As the nineteenth century drew on … the metaphors of male motherhood became commonplace — as did those of male midwifery. The artist conceived, was pregnant, laboured (in sweat and pain), was delivered, and (in an uncontrolled ecstasy of agonized — male — control) brought forth. These were the images of ‘natural’ childbirth that the male creators elaborated. (Battersby 1989: 73).
The description of genius with feminine images did not serve to bridge the gulf between male and female artists, partly because of the different ways that their creativity was conceived. Actual childbirth was regarded as an outgrowth of women's “natural” biological role; their own particular emotions and sensitivities were similarly regarded as manifestations of what nature bestowed upon them. Their artistic expression was thereby categorized as less achievement than natural display; consequently the expression of feeling in women's art was often seen as a manifestation of temperament, while strong feelings expressed in the work of men were interpreted as emotion conveyed with mastery and control. Emotions in women's art were seen as a byproduct of nature; in contrast, the genius of the male artist produces a new creation that transcends the dictates of nature (Korsmeyer, 2004: ch.3).
While by and large disparate evaluations of the capabilities and social roles of men and women have inhibited women's historical accomplishments in the fine arts, they have not prevented them entirely. Art and music historians have reevaluated the record of fine art and brought a number of women practitioners to the attention of the art public and scholarship alike, for while there have been relatively few “great” women artists, they have not been altogether absent from the historical record. What is more, there are certain art forms in which women were the pioneers, such as the prose novel. The novel is a relatively new art form in the west, and it began as a popular art form whose market demand also afforded opportunities for women writers to earn money. Their works were not always accorded the highest acclaim, for there was a lot of critical disdain for the popularity of their stories. Some of them, however, such as George Eliot and Charlotte Brontë, created works of lasting acclaim and value, and even earned that contested accolade, “genius.”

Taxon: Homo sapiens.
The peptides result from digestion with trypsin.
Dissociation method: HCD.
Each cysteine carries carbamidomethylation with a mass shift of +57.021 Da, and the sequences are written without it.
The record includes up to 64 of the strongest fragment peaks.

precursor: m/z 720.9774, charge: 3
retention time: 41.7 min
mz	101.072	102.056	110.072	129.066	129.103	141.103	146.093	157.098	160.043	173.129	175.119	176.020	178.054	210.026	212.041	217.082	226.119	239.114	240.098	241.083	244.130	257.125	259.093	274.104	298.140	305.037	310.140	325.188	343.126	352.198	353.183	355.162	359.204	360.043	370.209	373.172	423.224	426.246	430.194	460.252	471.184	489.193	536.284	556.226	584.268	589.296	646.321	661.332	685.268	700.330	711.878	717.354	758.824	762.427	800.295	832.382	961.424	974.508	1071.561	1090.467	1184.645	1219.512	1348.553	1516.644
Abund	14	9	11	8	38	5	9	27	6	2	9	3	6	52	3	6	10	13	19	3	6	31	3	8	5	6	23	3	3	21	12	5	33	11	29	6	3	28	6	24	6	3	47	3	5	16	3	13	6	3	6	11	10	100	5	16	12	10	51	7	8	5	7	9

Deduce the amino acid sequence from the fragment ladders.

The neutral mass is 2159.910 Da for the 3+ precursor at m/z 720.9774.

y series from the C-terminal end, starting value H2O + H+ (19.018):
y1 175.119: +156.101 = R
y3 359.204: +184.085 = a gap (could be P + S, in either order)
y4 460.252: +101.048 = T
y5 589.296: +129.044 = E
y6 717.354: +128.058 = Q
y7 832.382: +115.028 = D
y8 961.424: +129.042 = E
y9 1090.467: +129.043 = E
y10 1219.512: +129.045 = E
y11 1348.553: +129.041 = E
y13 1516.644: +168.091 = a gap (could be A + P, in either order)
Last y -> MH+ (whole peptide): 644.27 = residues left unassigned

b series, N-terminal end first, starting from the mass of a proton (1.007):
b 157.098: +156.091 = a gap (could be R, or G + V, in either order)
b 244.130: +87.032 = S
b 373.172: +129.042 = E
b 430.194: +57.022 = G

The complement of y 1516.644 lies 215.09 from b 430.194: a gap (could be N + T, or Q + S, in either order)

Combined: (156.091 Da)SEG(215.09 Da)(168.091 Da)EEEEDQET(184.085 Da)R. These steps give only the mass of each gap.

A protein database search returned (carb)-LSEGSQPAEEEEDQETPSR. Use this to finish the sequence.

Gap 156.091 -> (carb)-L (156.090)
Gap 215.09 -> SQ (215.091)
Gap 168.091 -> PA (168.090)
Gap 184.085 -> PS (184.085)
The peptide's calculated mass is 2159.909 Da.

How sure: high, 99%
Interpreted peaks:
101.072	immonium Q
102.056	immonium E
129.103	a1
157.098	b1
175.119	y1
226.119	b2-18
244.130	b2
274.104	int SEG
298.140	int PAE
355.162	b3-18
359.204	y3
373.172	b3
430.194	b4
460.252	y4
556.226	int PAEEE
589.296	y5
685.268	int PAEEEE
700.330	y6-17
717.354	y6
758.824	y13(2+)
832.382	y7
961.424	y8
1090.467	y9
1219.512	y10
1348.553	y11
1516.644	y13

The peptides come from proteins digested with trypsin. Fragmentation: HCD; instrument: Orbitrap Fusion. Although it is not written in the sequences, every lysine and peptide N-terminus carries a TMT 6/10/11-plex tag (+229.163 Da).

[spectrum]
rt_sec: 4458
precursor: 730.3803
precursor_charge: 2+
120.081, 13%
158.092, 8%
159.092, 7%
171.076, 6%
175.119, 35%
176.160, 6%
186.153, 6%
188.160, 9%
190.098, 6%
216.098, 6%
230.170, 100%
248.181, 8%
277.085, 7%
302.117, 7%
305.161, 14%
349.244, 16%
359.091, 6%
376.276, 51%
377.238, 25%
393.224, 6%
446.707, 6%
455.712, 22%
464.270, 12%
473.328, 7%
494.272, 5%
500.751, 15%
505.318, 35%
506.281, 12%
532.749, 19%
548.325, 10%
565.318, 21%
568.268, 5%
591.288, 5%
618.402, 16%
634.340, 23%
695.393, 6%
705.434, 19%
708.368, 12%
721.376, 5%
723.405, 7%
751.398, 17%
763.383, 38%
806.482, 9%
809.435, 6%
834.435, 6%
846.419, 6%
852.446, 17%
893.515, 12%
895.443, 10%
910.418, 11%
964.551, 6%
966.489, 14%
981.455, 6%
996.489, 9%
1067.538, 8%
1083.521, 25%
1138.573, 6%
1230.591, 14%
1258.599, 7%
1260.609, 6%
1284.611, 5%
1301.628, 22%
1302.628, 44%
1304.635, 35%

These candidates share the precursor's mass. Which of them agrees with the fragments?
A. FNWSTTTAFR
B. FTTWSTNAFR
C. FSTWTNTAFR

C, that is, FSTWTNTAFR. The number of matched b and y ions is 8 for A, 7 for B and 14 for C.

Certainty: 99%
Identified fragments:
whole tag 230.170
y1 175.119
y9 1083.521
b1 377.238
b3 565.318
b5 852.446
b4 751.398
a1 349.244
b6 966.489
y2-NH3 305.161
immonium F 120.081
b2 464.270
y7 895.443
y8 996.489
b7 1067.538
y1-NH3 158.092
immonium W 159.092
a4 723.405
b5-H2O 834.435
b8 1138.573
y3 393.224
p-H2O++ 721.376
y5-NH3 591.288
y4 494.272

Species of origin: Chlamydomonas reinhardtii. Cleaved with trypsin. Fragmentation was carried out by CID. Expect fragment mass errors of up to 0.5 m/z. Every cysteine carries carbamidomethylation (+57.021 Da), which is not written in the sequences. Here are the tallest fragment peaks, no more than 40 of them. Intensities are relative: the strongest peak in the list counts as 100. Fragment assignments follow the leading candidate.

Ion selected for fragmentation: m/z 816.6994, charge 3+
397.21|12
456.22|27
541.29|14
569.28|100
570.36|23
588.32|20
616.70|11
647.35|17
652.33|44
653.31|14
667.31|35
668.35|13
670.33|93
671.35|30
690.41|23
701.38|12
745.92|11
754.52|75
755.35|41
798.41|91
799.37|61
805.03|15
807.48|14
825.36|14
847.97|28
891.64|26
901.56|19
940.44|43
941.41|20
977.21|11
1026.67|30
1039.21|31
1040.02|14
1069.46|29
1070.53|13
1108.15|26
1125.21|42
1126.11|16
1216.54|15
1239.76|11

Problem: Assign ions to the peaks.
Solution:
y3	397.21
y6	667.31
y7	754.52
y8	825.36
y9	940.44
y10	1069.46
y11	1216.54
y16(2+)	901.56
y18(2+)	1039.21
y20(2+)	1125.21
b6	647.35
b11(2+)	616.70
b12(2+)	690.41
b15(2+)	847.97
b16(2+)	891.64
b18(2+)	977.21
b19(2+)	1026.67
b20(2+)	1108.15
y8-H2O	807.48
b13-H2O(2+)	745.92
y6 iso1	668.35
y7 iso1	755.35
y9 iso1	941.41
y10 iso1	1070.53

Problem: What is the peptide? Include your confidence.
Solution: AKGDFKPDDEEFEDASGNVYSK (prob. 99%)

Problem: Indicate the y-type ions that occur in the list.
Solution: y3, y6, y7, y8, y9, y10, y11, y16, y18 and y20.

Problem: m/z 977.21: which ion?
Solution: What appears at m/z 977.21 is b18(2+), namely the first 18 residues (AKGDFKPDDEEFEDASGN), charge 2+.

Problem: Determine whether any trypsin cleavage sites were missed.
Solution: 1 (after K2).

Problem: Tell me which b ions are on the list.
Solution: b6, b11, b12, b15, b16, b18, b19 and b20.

At the same time, a general skepticism about the soundness of the canon of great arts of the past has informed a good deal of feminist scholarship in the critical disciplines, which has reassessed the historical record in painting, music, sculpture, and literature and revised the canon to include neglected works by women. Rediscovery of the work of women of the past was one of the major efforts of feminist scholars during second-wave feminism, a period that also saw the founding of women's studies programs at many colleges and universities in North America and Europe. Especially in the early years of such studies, the main goal of scholarship was to give women a fair shot at recognition in order to attain the goal of sexual equality in the arts. As we shall see shortly, this proved to be a temporary objective, one stage in the development of work in feminist aesthetics.